Chinese Adolescent Student Service Quality and Experience in an International Tertiary Education System

Article excerpt

INTRODUCTION

On the 13th of July, 2001, under intense international competition, Beijing was awarded the honor, privilege, and responsibility of hosting the 23rd Modern Olympiad. As part of the International Olympic Committee's evaluation of the Beijing bid, it had observed that "a Beijing Games would leave a unique legacy to China and to sports" (IOC internet web site, www.Olympic.org), thus highlighting the importance to both the city and the nation of delivering a successful event. In response, Beijing immediately began a mammoth program of construction, development, and renewal, designed to showcase the city to an international audience. As part of that program, the city is training 70,000 volunteer workers, plus an additional 30,000 to work with the Paralympic Games (Beijing 2008 internet web site, http://en beijing2008.com). The overall purpose of this paper is to identify and discuss a number of customer service issues associated with the planned performance of these volunteers.

Over the past generation, as the People's Republic has progressively pursued a global strategy of communication and integration with the West, it has radically reversed the policies established by its iconic early leadership. Isolation has been replaced by co-operation, agriculture supplemented by industry, and a rigidly collectivist philosophy of government augmented by increasingly pragmatic individual enterprise. In the last ten years in particular, tertiary education institutions in the English-speaking world have benefitted from these policy changes as a growing number of Chinese students have enrolled in programs that reflect their developing interests and capabilities, progressing from an early focus on study of the English language to the current preference for knowledge of international business, information technology, law, finance, and tourism.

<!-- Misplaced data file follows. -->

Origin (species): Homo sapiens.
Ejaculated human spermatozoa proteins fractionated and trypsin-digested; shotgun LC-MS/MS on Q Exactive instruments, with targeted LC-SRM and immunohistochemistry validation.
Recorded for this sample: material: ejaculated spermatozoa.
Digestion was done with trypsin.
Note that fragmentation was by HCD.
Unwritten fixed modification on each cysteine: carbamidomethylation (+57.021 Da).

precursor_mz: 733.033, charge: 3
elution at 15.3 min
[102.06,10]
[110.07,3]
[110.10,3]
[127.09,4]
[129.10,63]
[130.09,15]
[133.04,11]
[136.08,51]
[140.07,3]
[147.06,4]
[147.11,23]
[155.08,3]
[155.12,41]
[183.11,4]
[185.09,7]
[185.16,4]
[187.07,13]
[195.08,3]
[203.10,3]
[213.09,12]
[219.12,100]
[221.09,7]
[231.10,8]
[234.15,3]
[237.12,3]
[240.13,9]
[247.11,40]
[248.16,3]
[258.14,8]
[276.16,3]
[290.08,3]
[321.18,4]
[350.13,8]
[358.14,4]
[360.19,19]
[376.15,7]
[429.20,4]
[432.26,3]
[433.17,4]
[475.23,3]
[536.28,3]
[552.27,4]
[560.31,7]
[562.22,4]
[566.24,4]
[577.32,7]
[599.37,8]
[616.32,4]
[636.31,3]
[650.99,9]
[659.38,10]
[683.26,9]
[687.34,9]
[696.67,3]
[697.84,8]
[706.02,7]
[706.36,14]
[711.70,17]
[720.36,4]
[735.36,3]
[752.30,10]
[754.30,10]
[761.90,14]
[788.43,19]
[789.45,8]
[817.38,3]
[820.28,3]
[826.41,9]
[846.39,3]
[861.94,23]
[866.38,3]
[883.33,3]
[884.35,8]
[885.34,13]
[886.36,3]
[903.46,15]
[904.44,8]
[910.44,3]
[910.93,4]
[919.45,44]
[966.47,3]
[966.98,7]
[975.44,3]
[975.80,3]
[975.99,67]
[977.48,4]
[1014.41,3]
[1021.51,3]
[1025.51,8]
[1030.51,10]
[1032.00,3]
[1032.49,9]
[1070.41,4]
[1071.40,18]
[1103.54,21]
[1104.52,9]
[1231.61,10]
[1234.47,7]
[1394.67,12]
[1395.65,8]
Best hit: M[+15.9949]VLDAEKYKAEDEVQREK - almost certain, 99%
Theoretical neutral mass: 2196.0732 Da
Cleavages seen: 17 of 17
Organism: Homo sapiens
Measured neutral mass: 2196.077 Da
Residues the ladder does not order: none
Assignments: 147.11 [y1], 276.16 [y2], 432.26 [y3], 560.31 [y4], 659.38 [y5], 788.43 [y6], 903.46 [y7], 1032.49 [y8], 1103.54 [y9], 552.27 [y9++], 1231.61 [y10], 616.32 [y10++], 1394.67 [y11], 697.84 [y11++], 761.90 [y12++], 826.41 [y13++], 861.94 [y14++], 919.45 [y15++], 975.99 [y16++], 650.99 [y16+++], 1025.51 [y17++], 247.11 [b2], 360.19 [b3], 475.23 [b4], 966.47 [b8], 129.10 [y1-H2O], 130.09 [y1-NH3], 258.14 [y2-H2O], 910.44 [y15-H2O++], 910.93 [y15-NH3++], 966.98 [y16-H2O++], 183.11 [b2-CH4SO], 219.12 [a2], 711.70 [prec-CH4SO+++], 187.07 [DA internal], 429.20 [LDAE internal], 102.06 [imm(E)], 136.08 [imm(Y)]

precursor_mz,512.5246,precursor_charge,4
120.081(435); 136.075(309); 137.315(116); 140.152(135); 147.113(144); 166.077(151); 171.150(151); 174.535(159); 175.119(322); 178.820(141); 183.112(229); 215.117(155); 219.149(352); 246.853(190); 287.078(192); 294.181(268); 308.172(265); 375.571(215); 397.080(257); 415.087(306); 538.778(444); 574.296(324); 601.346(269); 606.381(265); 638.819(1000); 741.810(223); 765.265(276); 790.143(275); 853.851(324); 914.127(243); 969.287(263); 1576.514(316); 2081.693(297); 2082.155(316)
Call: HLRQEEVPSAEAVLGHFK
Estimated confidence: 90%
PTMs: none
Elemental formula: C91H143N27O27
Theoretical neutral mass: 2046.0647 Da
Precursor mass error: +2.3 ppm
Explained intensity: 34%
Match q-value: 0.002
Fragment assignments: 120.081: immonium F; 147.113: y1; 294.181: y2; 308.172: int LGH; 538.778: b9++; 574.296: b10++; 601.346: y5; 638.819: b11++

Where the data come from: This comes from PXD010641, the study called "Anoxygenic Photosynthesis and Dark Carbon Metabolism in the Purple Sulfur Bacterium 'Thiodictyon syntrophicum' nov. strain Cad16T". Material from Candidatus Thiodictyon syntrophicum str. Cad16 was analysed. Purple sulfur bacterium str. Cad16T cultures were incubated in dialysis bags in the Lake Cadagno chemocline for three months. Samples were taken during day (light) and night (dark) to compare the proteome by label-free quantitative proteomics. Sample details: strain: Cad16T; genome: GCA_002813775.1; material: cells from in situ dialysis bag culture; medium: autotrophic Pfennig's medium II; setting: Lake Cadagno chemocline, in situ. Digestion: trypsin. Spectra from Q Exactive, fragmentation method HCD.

For these students, the learning experience is threefold as they simultaneously acquire formal qualifications, improve their written and spoken English, and learn about the host country's value systems and business practices. Given that these host countries are likely to be well represented among the Olympics audience, both in person and via television, it is reasonable to assume that the Beijing volunteers will attract a significant number of young people who recently completed a tertiary education overseas in an obvious role reversal; those who were once guests of the West will now act as their hosts.

Hypothesizing the existence of a significant relationship between the quality of their own tertiary education and the model of hospitality subsequently offered to visitors, the present research uses both qualitative and quantitative methods to determine the views of 160 students at a tertiary institution in Australia. It is an investigation into the extent to which service quality in Australia tertiary education meets Chinese students' expectations. This objective is addressed through identification of four supporting sub-questions:

1. What are the critical factors Chinese students take into account when evaluating the quality of their tertiary education experience?

2. What is the relative weight of each factor in determining their quality evaluations?

3. How well do Western educators perform when measured against these criteria?

4. To what extent will the results of students' evaluations influence their own service provision philosophy?

LITERATURE REVIEW

Beginning with the seminal writings of Parasuraman and his associates (Parasuraman, Zeithaml, & Berry 1985, 1988), numerous authors have attempted to establish linkages between the related concepts of perceived service quality, subsequent customer satisfaction, and eventual recommendation or repeat purchasing behaviors. For an excellent review of this literature, as it relates to the tourism industry, see Augustyn and Ho (1998).

Recognition of the importance of service quality in tertiary education has emerged more slowly, despite an extraordinarily radical shift in conventional understanding of what tertiary education means from the perspective of both students and educators. …